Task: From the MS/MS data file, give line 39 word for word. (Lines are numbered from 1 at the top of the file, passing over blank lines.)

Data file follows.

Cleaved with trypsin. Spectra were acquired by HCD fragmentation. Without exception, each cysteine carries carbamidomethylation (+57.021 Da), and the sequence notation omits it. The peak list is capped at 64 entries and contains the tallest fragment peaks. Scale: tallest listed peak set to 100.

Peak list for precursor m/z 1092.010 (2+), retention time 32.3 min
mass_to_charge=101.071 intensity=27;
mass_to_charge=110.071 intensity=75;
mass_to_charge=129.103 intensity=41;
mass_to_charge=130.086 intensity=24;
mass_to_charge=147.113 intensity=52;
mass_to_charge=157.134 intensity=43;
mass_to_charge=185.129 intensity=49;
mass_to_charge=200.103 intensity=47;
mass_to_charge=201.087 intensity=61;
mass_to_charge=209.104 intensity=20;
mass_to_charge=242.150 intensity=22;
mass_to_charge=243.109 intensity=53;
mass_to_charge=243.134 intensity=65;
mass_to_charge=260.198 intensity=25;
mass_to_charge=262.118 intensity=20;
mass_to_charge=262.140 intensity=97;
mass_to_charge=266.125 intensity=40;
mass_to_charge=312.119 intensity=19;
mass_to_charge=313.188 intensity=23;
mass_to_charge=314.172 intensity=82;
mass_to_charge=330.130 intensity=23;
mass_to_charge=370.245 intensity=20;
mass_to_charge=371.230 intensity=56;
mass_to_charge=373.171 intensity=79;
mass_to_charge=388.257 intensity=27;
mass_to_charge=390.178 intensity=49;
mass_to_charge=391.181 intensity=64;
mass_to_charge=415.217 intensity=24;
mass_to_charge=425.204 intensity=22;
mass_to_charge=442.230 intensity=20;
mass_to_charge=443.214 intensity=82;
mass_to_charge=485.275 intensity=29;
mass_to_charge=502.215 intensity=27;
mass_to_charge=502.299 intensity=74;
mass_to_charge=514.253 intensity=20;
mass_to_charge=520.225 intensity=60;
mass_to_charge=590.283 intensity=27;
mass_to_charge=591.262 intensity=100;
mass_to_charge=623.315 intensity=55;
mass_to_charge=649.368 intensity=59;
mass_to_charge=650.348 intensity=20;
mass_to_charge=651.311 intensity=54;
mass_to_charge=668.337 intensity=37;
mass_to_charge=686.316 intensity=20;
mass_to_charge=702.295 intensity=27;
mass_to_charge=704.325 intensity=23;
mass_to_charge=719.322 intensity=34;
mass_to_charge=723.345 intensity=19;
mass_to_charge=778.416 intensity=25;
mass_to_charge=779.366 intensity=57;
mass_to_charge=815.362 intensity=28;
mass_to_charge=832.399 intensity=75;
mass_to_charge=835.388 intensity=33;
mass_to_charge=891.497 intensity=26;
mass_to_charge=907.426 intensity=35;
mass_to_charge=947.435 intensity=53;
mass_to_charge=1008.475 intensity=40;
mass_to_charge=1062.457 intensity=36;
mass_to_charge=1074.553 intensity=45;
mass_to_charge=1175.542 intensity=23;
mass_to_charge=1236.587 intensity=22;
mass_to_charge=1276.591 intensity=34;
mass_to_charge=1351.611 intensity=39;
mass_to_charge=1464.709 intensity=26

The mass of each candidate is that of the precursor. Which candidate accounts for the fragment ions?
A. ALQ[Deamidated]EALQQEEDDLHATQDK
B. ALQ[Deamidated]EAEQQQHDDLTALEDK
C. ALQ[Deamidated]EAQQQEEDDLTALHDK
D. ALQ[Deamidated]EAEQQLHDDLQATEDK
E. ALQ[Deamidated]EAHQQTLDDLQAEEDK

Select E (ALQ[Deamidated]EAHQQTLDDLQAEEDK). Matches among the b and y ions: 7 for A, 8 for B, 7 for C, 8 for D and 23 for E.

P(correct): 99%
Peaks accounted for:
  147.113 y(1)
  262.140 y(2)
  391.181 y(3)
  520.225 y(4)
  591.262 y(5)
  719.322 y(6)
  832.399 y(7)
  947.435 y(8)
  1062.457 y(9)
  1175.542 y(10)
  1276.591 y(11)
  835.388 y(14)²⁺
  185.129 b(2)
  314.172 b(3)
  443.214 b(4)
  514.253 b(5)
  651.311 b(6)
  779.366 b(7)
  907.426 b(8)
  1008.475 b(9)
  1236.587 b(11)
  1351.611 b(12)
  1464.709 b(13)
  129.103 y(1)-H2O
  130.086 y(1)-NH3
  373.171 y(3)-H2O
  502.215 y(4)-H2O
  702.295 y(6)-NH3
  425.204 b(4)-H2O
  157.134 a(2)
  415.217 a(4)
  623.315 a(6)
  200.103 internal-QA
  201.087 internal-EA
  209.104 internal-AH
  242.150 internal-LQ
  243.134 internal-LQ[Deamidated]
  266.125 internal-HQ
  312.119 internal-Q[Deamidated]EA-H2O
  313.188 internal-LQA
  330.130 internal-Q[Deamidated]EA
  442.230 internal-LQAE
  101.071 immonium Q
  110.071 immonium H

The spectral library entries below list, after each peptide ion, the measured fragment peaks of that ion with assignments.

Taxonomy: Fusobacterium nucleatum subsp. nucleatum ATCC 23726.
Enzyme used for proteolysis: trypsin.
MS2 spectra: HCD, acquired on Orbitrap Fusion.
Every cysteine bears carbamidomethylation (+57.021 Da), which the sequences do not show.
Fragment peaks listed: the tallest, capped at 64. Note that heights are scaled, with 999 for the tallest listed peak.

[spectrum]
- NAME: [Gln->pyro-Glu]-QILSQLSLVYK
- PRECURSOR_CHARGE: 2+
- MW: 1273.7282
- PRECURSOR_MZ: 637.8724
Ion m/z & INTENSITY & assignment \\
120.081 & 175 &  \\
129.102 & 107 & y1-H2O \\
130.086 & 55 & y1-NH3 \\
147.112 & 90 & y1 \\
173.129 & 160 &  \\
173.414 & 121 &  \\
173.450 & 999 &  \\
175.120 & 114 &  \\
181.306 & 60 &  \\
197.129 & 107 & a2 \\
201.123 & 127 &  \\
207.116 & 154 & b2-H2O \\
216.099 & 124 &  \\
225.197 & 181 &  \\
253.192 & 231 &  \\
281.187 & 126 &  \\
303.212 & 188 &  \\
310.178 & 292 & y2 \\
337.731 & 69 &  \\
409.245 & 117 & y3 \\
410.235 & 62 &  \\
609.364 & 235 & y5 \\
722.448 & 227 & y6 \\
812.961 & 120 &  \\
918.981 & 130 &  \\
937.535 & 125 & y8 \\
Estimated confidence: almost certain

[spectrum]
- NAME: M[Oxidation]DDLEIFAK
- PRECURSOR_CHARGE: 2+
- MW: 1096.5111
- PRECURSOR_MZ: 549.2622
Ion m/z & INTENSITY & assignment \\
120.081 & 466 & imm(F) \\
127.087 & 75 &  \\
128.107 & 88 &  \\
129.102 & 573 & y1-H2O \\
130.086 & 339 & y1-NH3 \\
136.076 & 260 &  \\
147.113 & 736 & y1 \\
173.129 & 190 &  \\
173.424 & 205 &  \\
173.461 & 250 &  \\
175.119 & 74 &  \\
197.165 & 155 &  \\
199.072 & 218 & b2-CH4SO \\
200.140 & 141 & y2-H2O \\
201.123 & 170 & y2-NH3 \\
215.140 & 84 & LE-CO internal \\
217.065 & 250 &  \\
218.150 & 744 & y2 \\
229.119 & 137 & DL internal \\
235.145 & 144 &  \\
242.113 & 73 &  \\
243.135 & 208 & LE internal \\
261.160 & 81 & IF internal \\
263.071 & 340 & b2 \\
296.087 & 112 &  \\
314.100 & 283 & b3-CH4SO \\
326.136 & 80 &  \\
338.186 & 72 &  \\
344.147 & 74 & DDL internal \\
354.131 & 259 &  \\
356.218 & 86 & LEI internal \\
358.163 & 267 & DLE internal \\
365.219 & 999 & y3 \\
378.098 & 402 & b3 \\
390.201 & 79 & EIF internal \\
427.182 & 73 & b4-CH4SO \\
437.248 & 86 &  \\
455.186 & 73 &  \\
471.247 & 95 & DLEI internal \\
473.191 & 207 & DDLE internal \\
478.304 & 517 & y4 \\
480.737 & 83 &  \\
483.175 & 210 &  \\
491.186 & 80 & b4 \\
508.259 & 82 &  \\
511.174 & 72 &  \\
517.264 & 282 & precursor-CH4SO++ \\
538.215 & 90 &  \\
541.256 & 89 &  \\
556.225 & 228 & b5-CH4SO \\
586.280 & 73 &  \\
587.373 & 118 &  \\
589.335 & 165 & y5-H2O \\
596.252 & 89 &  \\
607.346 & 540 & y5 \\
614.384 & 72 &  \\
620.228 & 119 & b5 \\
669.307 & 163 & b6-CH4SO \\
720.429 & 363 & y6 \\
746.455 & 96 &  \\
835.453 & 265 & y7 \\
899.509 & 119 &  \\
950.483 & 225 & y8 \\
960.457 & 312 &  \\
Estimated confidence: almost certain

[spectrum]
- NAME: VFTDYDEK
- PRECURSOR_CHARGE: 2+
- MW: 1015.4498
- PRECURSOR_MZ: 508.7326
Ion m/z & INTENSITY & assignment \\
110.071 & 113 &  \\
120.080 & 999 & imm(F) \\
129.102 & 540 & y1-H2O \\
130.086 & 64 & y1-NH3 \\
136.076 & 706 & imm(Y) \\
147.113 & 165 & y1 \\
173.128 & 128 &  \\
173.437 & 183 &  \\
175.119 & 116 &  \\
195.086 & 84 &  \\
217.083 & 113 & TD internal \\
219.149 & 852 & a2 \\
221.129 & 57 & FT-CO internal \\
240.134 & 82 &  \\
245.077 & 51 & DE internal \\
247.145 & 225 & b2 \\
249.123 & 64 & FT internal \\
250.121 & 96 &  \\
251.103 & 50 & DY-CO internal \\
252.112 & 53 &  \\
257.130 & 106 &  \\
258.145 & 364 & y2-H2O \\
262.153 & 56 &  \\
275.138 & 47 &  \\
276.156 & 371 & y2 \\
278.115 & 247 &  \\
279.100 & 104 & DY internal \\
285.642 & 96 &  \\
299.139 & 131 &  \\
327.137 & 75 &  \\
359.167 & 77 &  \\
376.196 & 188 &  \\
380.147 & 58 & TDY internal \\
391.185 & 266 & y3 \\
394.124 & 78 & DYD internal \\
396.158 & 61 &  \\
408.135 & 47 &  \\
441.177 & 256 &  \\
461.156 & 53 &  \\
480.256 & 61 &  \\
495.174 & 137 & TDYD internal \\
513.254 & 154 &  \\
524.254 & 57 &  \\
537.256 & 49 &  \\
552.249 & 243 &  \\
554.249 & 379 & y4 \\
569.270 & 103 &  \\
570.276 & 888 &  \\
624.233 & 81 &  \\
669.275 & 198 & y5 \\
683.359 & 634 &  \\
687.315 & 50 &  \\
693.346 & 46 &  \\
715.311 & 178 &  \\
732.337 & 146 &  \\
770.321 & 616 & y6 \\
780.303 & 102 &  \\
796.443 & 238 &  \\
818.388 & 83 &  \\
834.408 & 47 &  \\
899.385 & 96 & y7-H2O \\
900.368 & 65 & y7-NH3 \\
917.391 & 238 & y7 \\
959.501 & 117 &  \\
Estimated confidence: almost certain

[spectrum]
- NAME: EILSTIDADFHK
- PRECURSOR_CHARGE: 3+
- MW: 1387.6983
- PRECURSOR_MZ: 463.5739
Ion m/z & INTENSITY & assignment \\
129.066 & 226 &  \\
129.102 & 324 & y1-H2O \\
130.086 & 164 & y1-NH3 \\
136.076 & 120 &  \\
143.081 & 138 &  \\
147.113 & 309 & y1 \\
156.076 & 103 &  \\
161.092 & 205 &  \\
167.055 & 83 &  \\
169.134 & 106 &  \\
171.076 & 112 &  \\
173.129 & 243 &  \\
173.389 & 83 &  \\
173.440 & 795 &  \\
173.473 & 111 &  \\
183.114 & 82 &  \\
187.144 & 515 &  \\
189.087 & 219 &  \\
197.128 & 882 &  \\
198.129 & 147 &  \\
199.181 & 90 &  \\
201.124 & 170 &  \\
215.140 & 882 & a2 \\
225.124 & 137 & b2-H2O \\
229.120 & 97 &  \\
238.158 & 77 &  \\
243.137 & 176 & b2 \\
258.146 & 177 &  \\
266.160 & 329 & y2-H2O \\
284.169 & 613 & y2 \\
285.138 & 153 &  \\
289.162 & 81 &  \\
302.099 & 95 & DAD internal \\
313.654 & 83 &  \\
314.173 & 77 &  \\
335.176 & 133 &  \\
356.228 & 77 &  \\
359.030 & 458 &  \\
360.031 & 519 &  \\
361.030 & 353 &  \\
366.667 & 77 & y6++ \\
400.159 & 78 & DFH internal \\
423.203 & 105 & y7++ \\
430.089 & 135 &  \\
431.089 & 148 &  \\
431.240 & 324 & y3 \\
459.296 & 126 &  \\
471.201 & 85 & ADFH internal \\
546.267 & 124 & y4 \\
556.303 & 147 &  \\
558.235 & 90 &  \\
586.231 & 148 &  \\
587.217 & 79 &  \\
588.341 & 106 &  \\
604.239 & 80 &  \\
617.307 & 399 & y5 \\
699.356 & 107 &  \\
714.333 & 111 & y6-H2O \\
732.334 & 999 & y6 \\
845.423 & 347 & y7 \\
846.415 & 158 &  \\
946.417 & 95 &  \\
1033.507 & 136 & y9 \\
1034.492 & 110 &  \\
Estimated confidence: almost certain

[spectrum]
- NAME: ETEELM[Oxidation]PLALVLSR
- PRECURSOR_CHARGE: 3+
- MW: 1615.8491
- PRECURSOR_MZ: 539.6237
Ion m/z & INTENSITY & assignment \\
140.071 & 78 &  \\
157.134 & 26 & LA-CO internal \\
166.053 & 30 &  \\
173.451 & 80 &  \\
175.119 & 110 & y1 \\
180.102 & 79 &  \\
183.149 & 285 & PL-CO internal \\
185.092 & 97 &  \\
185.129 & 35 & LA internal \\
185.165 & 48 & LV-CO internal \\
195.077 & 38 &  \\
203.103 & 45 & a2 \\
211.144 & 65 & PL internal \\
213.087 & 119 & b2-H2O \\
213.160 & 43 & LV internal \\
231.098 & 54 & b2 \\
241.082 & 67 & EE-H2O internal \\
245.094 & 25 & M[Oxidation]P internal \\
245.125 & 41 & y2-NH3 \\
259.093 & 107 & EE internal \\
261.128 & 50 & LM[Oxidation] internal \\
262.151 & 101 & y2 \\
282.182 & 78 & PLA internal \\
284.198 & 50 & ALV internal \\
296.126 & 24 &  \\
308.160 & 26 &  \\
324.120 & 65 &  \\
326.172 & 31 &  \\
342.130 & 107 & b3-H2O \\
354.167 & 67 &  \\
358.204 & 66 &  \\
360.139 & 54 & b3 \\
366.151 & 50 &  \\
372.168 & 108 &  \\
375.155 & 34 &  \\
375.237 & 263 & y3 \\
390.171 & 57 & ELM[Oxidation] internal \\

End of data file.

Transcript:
mass_to_charge=590.283 intensity=27;